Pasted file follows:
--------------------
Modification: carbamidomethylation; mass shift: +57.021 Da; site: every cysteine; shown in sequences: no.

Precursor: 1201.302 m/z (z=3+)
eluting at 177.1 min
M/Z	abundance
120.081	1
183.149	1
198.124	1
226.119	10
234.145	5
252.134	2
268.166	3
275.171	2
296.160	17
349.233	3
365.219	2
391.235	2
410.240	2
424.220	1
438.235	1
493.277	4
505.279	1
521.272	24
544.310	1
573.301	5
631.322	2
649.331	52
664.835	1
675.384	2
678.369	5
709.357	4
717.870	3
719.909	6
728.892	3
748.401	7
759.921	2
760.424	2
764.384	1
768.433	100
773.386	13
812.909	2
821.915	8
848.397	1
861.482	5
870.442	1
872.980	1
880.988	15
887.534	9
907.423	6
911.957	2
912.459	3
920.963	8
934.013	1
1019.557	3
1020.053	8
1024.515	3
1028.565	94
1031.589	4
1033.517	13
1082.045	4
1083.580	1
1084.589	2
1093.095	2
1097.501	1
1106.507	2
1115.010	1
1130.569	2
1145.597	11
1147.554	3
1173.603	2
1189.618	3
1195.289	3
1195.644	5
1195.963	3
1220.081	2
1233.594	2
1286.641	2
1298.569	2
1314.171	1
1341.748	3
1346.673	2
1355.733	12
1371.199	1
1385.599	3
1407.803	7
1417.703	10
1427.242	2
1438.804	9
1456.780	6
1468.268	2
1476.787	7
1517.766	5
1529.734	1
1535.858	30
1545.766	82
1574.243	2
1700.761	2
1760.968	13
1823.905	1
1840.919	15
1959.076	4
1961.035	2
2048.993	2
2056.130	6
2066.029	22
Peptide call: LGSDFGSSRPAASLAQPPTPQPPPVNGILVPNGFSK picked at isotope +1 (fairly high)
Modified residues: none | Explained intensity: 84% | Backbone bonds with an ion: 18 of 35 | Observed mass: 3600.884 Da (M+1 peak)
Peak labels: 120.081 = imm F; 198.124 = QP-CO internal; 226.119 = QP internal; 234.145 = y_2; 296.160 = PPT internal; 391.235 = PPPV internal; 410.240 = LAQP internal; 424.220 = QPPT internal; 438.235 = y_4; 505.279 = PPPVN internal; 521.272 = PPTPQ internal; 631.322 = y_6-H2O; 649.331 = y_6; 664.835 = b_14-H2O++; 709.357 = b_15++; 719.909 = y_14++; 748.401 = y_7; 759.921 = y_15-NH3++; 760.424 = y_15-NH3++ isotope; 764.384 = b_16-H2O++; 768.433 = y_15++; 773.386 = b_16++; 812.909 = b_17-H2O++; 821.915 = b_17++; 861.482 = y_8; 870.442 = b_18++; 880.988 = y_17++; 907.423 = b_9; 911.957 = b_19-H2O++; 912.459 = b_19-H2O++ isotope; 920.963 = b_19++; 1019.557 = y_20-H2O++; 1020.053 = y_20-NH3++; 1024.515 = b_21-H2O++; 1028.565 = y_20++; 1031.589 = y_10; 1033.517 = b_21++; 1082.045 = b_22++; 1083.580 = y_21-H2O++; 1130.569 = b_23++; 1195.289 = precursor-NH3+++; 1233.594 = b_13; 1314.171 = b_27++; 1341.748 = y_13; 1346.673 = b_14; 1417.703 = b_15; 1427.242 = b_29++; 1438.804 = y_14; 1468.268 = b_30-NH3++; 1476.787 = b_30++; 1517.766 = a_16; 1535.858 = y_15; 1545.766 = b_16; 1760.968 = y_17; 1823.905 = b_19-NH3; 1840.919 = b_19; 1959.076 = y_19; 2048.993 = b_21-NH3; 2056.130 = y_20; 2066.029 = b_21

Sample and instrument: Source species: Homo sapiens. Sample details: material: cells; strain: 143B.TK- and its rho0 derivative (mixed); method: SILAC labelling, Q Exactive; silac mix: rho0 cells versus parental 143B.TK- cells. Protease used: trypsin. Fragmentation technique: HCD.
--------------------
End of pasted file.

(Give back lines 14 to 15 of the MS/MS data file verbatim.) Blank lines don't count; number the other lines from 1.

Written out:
349.233	3
365.219	2